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Back in the 2008 recession, luxury lingerie sales soared. During the Great Depression and the 2001 recession, people were buying lipsticks in droves. You’d expect consumers to cut down on these “luxuries” during a downturn - so what’s going on here?
Well, consumers’ behaviors and attitudes aren’t that straightforward. Sometimes they do the opposite of what you’d rationally expect. But even though every crisis brings its own unique challenges, there are lessons we can learn from past downturns to understand how consumers might behave in the future.
There’s lots of talk about potential recessions in several major global economies heading our way again. While nothing is clear-cut yet, if it does come to pass, it’ll likely be very different to past slowdowns. No other recession has ever followed a time of such severe restrictions before, so pent-up demand is high.
We’d be lying if we said we had concrete answers. Nobody does. But what we can do is use our global data to try to piece together the puzzle, and offer up some predictions of where consumers’ discretionary spending might be headed in 2023.
Globally, financial and economic confidence is starting to waver. This is a natural, expected reaction during times of uncertainty, similar to what we saw during the onset of the pandemic.
With the exception of APAC, consumers generally feel more confident about their financial situation than the economy as a whole. North America and Europe have seen the biggest decreases in financial and economic confidence since mid 2021, regions where confidence is significantly lower generally compared to others. Confidence in the economy has dropped by 40% in North America and 24% in Europe during this time.
Pent-up savings off the back of the pandemic or a favorable job market could be contributing to feelings of greater financial comfort.
It’s important to remember that not everyone will feel the brunt in the same way, and while many consumers will no doubt make cutbacks and re-prioritize spending, many others - particularly higher earners - will continue to spend, and spend big.
Obviously, financial security during times like these is incredibly uncertain, and likely to fluctuate further. But, for now, many aren’t battening down the spending hatches just yet.
We know from previous recessions that products and services can quickly shift from essentials to treats, or even expendables, in consumers’ minds.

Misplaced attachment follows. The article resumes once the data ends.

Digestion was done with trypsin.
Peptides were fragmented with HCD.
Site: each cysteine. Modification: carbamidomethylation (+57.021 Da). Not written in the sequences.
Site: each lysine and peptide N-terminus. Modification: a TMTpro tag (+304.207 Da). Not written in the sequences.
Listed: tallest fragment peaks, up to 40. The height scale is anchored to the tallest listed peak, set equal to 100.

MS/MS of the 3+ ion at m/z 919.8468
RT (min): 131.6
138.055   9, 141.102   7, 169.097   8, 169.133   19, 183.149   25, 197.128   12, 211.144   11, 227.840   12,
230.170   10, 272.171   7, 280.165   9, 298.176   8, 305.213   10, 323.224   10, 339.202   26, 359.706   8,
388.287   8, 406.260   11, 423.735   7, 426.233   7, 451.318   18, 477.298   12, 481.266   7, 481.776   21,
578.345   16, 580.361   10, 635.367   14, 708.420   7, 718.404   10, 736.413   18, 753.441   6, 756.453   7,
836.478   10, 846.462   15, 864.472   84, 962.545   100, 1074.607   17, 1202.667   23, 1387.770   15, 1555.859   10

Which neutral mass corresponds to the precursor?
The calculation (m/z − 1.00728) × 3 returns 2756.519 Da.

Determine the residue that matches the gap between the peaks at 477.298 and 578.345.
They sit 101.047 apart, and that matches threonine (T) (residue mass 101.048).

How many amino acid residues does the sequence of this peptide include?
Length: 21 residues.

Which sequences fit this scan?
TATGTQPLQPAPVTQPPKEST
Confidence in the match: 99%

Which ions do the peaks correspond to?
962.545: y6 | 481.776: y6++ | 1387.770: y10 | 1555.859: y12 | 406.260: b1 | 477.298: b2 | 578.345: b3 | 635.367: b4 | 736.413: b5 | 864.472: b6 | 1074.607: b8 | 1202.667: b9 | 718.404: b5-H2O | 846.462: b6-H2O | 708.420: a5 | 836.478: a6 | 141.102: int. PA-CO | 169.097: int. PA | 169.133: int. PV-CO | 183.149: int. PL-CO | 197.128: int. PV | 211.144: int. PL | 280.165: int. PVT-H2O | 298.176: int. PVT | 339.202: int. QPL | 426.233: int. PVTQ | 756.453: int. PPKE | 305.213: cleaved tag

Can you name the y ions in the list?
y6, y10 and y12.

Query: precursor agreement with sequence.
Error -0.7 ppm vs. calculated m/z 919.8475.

So, which categories look set to make it into consumers' "treat" list in 2023?
When it comes to treating on a budget, clothing is the only category to appear in the top 3 choices across all generations and genders.
With weddings and parties back on, many consumers aren’t so quick to say goodbye to their clothing wishlists. Some retailers are seeing sales slow, but others, like Zara owner Inditex, are seeing sales soar. The retailer's first-half sales and profits hit historic highs in 2022, suggesting some retailers are managing to weather the storm better than others.
Globally, purchases of clothing haven’t fluctuated significantly. For Gen Z in particular, they’re in line with pre-pandemic levels.
Using GWI USA, we can see “luxury for less” retailers are among the fastest-growing ones, with purchases from retailers like Marshalls and T.J.Maxx up 13% and 12% since mid 2021. This chimes in with Google’s own research where searches for “cheap holidays” and “designer outlet” surged in July 2022.
Consumers aren’t only focused on getting the cheapest product when it comes to clothing, they’ve got their eyes set on quality – something that’ll stand the test of time.
While price is important, it’s not always the wisest move to lower it – particularly for luxury brands. Decreasing prices could potentially reduce the aspirational power of a purchase, and even reduce trust.
Our research shows that quality is the top purchase driver overall, so brands should hone their messaging around the quality and durability of their items, as consumers look to make their money count.